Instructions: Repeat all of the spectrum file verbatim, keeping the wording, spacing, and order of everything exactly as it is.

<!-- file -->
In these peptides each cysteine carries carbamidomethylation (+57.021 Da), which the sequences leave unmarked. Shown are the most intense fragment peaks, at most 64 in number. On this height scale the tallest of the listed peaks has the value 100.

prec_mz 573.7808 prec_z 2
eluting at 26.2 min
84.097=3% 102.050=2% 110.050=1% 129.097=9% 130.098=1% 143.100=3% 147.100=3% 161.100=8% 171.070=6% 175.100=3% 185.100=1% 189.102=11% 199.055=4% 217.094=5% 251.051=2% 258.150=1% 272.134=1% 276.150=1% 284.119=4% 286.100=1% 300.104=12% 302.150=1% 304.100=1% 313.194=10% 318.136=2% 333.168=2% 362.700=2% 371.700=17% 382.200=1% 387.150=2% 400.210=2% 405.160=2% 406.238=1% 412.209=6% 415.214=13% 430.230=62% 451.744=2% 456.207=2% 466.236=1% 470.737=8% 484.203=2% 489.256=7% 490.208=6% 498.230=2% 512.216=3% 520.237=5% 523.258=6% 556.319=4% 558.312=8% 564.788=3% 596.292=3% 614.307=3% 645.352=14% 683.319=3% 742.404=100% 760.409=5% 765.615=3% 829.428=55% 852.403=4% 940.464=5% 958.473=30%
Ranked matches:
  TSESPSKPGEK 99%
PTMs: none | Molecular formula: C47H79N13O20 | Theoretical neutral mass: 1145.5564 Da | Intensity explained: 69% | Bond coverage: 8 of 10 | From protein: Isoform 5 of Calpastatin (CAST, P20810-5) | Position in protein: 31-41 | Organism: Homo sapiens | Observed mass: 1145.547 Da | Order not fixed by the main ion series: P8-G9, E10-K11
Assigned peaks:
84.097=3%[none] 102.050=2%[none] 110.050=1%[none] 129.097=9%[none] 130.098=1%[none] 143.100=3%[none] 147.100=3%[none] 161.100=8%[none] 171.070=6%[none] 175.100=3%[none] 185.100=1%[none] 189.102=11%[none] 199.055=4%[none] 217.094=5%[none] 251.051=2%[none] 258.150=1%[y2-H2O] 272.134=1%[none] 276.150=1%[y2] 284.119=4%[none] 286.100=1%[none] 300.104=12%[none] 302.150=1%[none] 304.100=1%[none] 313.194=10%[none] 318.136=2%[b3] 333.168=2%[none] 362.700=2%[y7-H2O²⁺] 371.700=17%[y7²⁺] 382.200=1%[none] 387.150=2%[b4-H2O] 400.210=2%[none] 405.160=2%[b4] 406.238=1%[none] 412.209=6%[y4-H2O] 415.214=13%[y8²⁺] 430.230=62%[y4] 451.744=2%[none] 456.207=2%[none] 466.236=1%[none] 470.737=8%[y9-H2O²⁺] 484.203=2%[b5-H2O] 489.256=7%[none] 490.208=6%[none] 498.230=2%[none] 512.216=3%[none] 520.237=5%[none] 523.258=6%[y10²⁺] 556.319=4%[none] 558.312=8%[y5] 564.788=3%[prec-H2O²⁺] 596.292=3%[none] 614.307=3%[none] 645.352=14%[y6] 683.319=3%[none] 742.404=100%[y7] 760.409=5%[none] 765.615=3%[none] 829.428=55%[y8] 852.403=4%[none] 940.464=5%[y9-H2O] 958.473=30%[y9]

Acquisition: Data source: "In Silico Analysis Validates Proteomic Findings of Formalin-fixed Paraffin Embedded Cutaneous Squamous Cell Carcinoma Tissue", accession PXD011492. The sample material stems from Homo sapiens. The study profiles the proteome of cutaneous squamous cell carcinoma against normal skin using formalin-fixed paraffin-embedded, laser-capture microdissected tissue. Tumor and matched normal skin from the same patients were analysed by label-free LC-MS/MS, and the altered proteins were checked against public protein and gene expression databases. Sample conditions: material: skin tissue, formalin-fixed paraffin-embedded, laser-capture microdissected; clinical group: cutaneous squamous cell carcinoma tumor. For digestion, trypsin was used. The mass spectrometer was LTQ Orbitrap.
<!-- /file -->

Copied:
In these peptides each cysteine carries carbamidomethylation (+57.021 Da), which the sequences leave unmarked. Shown are the most intense fragment peaks, at most 64 in number. On this height scale the tallest of the listed peaks has the value 100.

prec_mz 573.7808 prec_z 2
eluting at 26.2 min
84.097=3% 102.050=2% 110.050=1% 129.097=9% 130.098=1% 143.100=3% 147.100=3% 161.100=8% 171.070=6% 175.100=3% 185.100=1% 189.102=11% 199.055=4% 217.094=5% 251.051=2% 258.150=1% 272.134=1% 276.150=1% 284.119=4% 286.100=1% 300.104=12% 302.150=1% 304.100=1% 313.194=10% 318.136=2% 333.168=2% 362.700=2% 371.700=17% 382.200=1% 387.150=2% 400.210=2% 405.160=2% 406.238=1% 412.209=6% 415.214=13% 430.230=62% 451.744=2% 456.207=2% 466.236=1% 470.737=8% 484.203=2% 489.256=7% 490.208=6% 498.230=2% 512.216=3% 520.237=5% 523.258=6% 556.319=4% 558.312=8% 564.788=3% 596.292=3% 614.307=3% 645.352=14% 683.319=3% 742.404=100% 760.409=5% 765.615=3% 829.428=55% 852.403=4% 940.464=5% 958.473=30%
Ranked matches:
  TSESPSKPGEK 99%
PTMs: none | Molecular formula: C47H79N13O20 | Theoretical neutral mass: 1145.5564 Da | Intensity explained: 69% | Bond coverage: 8 of 10 | From protein: Isoform 5 of Calpastatin (CAST, P20810-5) | Position in protein: 31-41 | Organism: Homo sapiens | Observed mass: 1145.547 Da | Order not fixed by the main ion series: P8-G9, E10-K11
Assigned peaks:
84.097=3%[none] 102.050=2%[none] 110.050=1%[none] 129.097=9%[none] 130.098=1%[none] 143.100=3%[none] 147.100=3%[none] 161.100=8%[none] 171.070=6%[none] 175.100=3%[none] 185.100=1%[none] 189.102=11%[none] 199.055=4%[none] 217.094=5%[none] 251.051=2%[none] 258.150=1%[y2-H2O] 272.134=1%[none] 276.150=1%[y2] 284.119=4%[none] 286.100=1%[none] 300.104=12%[none] 302.150=1%[none] 304.100=1%[none] 313.194=10%[none] 318.136=2%[b3] 333.168=2%[none] 362.700=2%[y7-H2O²⁺] 371.700=17%[y7²⁺] 382.200=1%[none] 387.150=2%[b4-H2O] 400.210=2%[none] 405.160=2%[b4] 406.238=1%[none] 412.209=6%[y4-H2O] 415.214=13%[y8²⁺] 430.230=62%[y4] 451.744=2%[none] 456.207=2%[none] 466.236=1%[none] 470.737=8%[y9-H2O²⁺] 484.203=2%[b5-H2O] 489.256=7%[none] 490.208=6%[none] 498.230=2%[none] 512.216=3%[none] 520.237=5%[none] 523.258=6%[y10²⁺] 556.319=4%[none] 558.312=8%[y5] 564.788=3%[prec-H2O²⁺] 596.292=3%[none] 614.307=3%[none] 645.352=14%[y6] 683.319=3%[none] 742.404=100%[y7] 760.409=5%[none] 765.615=3%[none] 829.428=55%[y8] 852.403=4%[none] 940.464=5%[y9-H2O] 958.473=30%[y9]

Acquisition: Data source: "In Silico Analysis Validates Proteomic Findings of Formalin-fixed Paraffin Embedded Cutaneous Squamous Cell Carcinoma Tissue", accession PXD011492. The sample material stems from Homo sapiens. The study profiles the proteome of cutaneous squamous cell carcinoma against normal skin using formalin-fixed paraffin-embedded, laser-capture microdissected tissue. Tumor and matched normal skin from the same patients were analysed by label-free LC-MS/MS, and the altered proteins were checked against public protein and gene expression databases. Sample conditions: material: skin tissue, formalin-fixed paraffin-embedded, laser-capture microdissected; clinical group: cutaneous squamous cell carcinoma tumor. For digestion, trypsin was used. The mass spectrometer was LTQ Orbitrap.